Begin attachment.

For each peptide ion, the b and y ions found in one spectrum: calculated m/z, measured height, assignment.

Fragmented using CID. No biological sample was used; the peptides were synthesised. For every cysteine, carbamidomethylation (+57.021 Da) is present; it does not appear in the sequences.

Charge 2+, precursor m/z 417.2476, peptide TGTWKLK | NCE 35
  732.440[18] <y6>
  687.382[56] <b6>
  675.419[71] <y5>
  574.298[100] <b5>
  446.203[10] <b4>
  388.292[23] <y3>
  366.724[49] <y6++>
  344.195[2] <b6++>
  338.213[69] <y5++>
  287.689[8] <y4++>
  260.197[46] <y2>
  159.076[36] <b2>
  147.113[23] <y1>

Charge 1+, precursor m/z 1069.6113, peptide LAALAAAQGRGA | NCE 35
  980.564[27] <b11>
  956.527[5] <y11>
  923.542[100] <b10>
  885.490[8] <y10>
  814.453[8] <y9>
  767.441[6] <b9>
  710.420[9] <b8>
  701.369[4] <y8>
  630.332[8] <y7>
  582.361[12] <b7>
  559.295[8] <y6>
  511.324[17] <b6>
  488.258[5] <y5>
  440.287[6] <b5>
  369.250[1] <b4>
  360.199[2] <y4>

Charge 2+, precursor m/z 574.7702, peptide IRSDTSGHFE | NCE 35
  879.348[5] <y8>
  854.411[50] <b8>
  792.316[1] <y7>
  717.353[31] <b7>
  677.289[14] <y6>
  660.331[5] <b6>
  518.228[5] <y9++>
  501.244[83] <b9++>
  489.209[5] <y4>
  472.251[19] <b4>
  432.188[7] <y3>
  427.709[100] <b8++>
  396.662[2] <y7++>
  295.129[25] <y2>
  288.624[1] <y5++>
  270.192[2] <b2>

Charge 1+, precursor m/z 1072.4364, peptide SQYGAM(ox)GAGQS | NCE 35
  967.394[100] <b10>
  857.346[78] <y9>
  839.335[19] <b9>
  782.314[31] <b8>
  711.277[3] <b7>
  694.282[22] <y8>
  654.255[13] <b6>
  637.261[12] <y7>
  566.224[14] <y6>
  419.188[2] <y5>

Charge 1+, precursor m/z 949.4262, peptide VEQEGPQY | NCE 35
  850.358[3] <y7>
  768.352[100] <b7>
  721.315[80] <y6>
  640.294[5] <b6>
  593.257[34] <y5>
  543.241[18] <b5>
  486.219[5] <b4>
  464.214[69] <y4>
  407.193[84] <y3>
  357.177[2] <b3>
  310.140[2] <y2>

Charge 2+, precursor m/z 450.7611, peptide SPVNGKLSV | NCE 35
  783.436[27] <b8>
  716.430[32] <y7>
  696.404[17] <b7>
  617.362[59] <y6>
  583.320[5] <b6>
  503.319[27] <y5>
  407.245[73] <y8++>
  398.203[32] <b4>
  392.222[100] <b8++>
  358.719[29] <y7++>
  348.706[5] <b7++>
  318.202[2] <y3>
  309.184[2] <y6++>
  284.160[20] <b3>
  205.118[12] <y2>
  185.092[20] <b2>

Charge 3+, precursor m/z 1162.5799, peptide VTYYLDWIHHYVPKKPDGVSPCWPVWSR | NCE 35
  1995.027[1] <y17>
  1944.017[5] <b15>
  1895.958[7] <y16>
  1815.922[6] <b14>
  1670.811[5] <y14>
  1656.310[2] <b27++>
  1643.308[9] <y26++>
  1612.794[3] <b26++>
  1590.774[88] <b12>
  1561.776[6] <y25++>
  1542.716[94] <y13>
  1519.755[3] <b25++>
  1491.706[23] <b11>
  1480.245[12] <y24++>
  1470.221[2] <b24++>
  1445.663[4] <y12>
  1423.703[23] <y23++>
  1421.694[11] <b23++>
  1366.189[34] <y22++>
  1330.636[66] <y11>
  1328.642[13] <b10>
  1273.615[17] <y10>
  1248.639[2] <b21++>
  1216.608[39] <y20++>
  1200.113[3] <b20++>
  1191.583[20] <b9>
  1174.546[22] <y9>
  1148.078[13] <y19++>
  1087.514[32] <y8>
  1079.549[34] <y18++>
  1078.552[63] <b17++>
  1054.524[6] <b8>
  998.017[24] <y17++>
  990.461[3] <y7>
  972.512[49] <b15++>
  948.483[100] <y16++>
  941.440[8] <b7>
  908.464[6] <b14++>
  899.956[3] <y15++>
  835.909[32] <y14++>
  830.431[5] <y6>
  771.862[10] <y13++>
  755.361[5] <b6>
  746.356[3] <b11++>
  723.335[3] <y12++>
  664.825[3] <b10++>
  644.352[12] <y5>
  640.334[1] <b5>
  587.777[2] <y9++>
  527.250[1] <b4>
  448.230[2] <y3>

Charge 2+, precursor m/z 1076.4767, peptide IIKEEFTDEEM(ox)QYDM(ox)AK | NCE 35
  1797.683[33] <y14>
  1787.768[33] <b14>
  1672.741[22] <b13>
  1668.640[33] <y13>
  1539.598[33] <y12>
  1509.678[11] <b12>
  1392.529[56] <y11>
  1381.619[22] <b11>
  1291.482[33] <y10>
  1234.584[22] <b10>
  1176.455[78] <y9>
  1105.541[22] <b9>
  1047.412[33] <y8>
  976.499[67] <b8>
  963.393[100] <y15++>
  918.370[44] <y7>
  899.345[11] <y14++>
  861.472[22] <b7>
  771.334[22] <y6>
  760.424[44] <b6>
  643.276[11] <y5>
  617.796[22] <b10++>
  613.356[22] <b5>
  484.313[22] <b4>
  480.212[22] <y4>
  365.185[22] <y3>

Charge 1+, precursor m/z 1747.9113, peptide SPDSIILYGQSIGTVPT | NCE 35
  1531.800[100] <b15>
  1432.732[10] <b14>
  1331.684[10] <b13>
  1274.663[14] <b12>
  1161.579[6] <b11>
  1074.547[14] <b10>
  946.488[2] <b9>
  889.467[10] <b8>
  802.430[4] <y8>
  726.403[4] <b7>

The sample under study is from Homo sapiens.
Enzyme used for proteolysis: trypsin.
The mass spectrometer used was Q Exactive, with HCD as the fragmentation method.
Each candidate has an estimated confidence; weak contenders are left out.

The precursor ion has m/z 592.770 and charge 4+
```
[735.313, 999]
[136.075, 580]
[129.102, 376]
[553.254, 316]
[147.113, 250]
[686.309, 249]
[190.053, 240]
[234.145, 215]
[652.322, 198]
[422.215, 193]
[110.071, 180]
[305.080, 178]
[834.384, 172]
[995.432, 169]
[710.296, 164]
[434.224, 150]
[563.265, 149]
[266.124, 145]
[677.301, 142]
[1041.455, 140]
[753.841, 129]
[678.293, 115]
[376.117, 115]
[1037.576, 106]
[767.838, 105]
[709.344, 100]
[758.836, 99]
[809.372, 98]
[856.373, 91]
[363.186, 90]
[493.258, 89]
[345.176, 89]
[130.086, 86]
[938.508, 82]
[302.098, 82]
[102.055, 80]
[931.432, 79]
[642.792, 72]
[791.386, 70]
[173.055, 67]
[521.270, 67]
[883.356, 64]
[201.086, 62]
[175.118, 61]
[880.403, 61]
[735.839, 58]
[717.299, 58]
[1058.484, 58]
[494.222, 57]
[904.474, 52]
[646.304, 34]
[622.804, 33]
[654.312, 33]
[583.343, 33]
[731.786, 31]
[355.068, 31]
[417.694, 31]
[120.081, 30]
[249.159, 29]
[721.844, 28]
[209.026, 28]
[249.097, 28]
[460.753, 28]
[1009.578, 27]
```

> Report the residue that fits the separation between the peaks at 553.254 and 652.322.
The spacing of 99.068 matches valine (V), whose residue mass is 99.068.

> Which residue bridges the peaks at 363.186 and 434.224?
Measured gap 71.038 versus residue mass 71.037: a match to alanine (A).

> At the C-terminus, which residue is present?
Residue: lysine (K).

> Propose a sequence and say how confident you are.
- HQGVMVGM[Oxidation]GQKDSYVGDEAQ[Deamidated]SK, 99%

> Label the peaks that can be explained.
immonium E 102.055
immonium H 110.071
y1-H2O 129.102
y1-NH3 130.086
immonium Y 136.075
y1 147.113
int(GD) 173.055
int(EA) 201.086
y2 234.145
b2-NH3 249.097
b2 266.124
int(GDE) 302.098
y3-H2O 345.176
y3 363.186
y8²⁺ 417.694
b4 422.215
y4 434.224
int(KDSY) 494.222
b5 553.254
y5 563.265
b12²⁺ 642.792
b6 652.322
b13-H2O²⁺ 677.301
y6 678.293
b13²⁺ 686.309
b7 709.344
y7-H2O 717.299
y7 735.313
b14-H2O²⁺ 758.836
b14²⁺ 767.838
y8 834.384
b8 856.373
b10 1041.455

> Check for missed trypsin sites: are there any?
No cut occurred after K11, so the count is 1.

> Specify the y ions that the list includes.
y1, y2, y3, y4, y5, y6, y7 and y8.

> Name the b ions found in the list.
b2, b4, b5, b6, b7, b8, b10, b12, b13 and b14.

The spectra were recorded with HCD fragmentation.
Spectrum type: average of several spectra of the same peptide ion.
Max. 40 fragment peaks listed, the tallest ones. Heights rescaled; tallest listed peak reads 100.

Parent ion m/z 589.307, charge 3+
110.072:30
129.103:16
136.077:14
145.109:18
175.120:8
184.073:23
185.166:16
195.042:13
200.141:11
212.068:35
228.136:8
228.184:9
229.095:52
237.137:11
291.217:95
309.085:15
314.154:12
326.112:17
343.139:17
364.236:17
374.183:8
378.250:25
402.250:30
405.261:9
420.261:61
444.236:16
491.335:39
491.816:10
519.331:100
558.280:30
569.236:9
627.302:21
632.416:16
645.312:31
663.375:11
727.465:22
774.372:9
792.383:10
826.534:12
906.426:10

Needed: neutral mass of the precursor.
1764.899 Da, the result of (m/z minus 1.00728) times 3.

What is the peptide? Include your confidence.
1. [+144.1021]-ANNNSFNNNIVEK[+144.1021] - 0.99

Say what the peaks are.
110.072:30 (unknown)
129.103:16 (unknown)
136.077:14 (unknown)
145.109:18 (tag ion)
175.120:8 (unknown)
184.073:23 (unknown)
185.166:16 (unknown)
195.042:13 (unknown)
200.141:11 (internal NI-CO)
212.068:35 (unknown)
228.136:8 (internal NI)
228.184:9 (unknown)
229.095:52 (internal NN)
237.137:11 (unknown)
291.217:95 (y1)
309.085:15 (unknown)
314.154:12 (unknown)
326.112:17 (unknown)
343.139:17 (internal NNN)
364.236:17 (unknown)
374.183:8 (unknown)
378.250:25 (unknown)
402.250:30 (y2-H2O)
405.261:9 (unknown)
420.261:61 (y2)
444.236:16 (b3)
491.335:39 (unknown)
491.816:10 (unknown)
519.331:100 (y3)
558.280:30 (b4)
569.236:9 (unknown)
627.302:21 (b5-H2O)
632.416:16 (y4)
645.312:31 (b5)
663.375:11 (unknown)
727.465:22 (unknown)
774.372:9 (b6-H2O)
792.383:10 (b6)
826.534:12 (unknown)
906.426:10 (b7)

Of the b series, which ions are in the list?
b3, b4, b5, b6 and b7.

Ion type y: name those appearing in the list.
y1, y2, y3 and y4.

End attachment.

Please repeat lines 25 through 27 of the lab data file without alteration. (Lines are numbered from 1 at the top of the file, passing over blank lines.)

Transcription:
  701.369[4] <y8>
  630.332[8] <y7>
  582.361[12] <b7>